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For the first time in my lifetime, we’ve seen a measurable impact for our eco-friendly habits, and we’re starting to save the world. Read on!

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little girls chalk drawing earth planetYou don’t have to look too far into reports from the science community to see growing alarm about climate change and global warming, but luckily, you’ll also find constructive tips on how to be a part of solving those problems. The even better news is that more and more people are getting onboard those efforts that’ll see us through these times.

Like any times of challenges, anyone who’s made dramatic improvements in either finances or weight and health will tell you their most important lesson learned: Every Bit Counts.

All the little bits!

When it comes to saving our planet, all the “little bits” done by you, me, and our friends, they all add up to big difference. And the more we keep helping it add up, the more chance that, in coming years, we’ll see real change and reversal of damages done.

Guess what? It’s working!

I’m 41 years old, and for the first time since my birth, Planet Earth did not see a rise in carbon monoxide in 2014.

That’s right, carbon monoxide, the culprit behind climate change, didn’t rise during 2014.

As Wired reported:

The surprise announcement marks the first time in 40 years that emissions have remained stable in the absence of a major global economic crisis. The total amount of CO2 emitted was 32 gigatonnes — the same as in 2013.

“This is both a very welcome surprise and a significant one,” said IEA Chief Economist Fatih Birol. “It provides much-needed momentum to negotiators preparing to forge a global climate deal in Paris in December: for the first time, greenhouse gas emissions are decoupling from economic growth.”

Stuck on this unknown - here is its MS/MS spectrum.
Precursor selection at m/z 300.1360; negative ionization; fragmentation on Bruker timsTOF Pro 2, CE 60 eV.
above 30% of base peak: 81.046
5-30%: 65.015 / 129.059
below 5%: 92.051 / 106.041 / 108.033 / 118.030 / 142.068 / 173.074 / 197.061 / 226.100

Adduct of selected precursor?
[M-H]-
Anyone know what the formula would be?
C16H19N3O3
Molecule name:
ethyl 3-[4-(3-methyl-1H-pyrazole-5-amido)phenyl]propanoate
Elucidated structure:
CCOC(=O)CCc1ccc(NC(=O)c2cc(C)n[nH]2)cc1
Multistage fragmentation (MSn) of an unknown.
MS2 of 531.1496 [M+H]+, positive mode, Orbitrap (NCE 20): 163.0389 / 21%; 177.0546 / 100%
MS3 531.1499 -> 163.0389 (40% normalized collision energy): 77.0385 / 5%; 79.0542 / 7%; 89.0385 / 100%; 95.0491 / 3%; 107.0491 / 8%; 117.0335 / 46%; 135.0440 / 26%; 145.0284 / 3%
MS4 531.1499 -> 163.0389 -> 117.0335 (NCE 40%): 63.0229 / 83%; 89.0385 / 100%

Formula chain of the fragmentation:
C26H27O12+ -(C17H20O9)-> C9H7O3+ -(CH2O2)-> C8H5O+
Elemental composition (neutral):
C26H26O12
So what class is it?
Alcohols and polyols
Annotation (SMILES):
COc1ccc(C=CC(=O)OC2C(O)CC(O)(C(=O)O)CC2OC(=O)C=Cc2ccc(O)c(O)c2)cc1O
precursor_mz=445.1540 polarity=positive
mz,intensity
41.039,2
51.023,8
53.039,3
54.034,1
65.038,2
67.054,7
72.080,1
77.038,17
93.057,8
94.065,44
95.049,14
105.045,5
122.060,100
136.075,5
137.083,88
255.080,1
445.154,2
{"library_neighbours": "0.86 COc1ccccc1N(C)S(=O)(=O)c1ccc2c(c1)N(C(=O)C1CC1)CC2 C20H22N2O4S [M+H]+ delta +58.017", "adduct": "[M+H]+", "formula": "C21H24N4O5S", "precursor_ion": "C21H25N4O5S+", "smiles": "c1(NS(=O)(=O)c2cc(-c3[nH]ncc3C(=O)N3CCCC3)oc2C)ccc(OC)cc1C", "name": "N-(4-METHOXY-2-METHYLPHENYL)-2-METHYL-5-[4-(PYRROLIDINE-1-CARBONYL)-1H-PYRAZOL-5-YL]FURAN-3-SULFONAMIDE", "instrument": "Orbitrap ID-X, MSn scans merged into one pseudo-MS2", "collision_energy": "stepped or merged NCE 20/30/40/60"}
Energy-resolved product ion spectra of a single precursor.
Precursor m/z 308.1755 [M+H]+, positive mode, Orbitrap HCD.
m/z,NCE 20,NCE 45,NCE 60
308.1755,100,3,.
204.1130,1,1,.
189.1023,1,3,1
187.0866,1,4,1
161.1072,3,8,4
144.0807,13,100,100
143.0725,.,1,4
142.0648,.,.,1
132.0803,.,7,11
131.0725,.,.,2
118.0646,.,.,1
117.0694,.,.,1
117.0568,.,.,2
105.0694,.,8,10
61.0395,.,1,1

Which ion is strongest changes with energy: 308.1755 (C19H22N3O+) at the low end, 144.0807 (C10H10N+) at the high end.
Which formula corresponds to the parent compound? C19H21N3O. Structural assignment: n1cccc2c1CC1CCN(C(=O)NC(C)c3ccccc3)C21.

That concept of ‘decoupling’ is a very important one to many environmental scientists — it means that economic growth is no longer linked to emissions, suggesting that it may be possible to increase the former without the latter rising alongside it.

Reality check

That’s sadly where the good news ends, because as the article carries on to explain that the planet will continue warming. That means more melting ice caps, more rising seas, and so on.

It will take a lot more of what’s going on in order for us to reverse what we can, but for issues like the melting ice caps and rising seas, we will reap what we’ve sown. Thankfully, we’ve got great people working to change our outcomes.

And here’s the thing. No animal on the planet adapts better to change and adversity than the human animal. We’re smart. We’re creative.

By continuing to change how we operate — from our “green” practices at home to what we demand of our industries and leaders — we can keep turning back the damage in some regions. We can create more stability in ecosystems that remain intact. We can work with changing shorelines and do what we can to mitigate the environmental impact of rising seas.

We got this.

Change yourself, change your world

When it comes to curbing your carbon creation, you’re a part of the solution. You can project those values into the choices you make too. From how you shop to where you live, from getting around to chilling at home, there are a ton of ways you can play a big part in making sure Every Bit Counts.

In three upcoming articles, I’ll give you simple, practical ways to make a big impact at home, at work, and beyond.

As someone who’s had success with the “Every Little Bit” method of debt-busting and getting healthy, I know first-hand that the worst thing you can do is to let up your vigilance once you start seeing good results. Instead, do more of that same awesome. Find other little places to cut back.

For the first time in my lifetime, we’ve seen our emissions halt, and it’s all because, one step at a time, people and businesses and governments are realizing they’re part of how we solve these crises.

Stay tuned as my upcoming columns will help you make Every Bit Count through easy, doable ways.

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Steffani Cameron

Steffani Cameron is a Victoria BC-based writer on a variety of topics. Here on the BuildDirect blog, she specializes in writing about smaller, urban spaces. How do you make the most of your smaller space? How do you decorate it to suit you? And how do you wage the war against clutter and win? This is Steff’s specialty.